Designing Flexible and Rigid Medical Wearables To Withstand Everyday Wear-and-Tear

Designing Flexible and Rigid Medical Wearables
This patch, designed by University of California San Diego (UCSD) engineers, tracks blood pressure and heart rate while monitoring the user’s glucose, lactate, alcohol or caffeine levels. (Photo credit: UC San Diego)

Wearable technology is helping consumers take control of their health and wellbeing. Wearable devices can be worn internally as implantable devices such as pacemakers and neuroprosthetics, or they may be worn externally in the form of a ring, a badge, a wristwatch, eyeglasses, jewelry, shoes or clothing. The key considerations for wearable electronics are that they have to be robust, small, consume a small amount of power, and be comfortable to wear. Here are some of the things that should be considered when designing medical wearable devices.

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Conforming to the Realities of Patients’ Lives

Diabetes care applications are a very big market for wearable medical devices. CGM patches are a breakthrough for diabetic care. For the designers, it was very important to make these devices user-friendly and comfortable in order to get widespread adoption. Humans need flexibility to perform everyday chores. So, the wearables must flex and stretch to accommodate a whole range of body types and sizes, writes Justin Spitzer in Molex.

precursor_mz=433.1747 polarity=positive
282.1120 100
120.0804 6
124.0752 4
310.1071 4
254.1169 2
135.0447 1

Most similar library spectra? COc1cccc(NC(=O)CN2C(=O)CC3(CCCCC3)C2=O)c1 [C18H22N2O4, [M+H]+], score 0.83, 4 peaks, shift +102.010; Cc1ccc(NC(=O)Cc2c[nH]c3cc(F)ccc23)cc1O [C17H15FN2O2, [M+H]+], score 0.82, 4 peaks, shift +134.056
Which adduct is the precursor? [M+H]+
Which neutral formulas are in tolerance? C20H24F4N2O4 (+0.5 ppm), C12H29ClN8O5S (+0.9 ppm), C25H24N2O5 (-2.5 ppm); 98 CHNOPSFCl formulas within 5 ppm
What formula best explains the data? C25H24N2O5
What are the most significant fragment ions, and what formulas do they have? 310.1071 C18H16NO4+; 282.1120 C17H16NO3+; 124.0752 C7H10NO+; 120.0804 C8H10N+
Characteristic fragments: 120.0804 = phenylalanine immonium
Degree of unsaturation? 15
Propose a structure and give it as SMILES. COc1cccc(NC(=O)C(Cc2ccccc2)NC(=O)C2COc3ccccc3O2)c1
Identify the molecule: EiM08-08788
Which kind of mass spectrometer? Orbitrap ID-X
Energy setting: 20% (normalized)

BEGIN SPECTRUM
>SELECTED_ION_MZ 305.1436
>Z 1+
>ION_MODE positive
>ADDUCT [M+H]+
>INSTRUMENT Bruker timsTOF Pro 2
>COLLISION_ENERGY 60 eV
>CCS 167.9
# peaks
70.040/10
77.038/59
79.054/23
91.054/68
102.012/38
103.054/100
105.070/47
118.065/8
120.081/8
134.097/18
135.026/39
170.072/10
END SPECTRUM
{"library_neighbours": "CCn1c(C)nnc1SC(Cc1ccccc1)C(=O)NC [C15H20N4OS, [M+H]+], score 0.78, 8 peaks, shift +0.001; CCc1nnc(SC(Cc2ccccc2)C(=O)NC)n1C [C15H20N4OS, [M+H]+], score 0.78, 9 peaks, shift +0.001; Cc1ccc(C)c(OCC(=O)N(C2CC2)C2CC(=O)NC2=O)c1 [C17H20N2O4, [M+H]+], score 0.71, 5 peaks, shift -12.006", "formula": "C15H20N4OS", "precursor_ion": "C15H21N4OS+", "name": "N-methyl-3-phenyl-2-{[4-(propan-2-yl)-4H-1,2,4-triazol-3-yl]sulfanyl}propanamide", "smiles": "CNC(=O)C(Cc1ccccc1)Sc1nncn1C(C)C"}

Lightweight and unobtrusive

The favorable ingredients for wearable electronics are lightweight, flexible and conductive materials. Conductive materials in fibrous form such as yarns and fabrics are preferred candidates for wearable electronics by serving as interconnects, functional devices and sensors.

A person checking his smartwatch
Luke Chesser, Unsplash

Minimalistic interface

Users must be able to read whatever you put on the screen, and easily interact with it while moving. Minimalist design is ideal for smartwatches and wearables. Everything from color to typography in wearable UI should be simple and straightforward.

Reliable Power supply

For wearables to truly fulfill their promise of providing remote healthcare, they need to have reliable, compact power sources, meaning small batteries with energy density and also robustness. Additionally, power sources and other electronic components that make up wearable devices need to be cost-effective.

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Improving the efficacy of next-generation of medical wearables

To improve people’s quality of life and eliminate stressors, wearable medical devices need to be life-proofed, comfortable, easy to use, long-lasting in power and personalized.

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Sam Draper () is Online Editor at WT | Wearable Technologies specialized in the field of sports and fitness but also passionated about any new lifestyle gadget on the market. Sam can be contacted at press(at)wearable-technologies.com.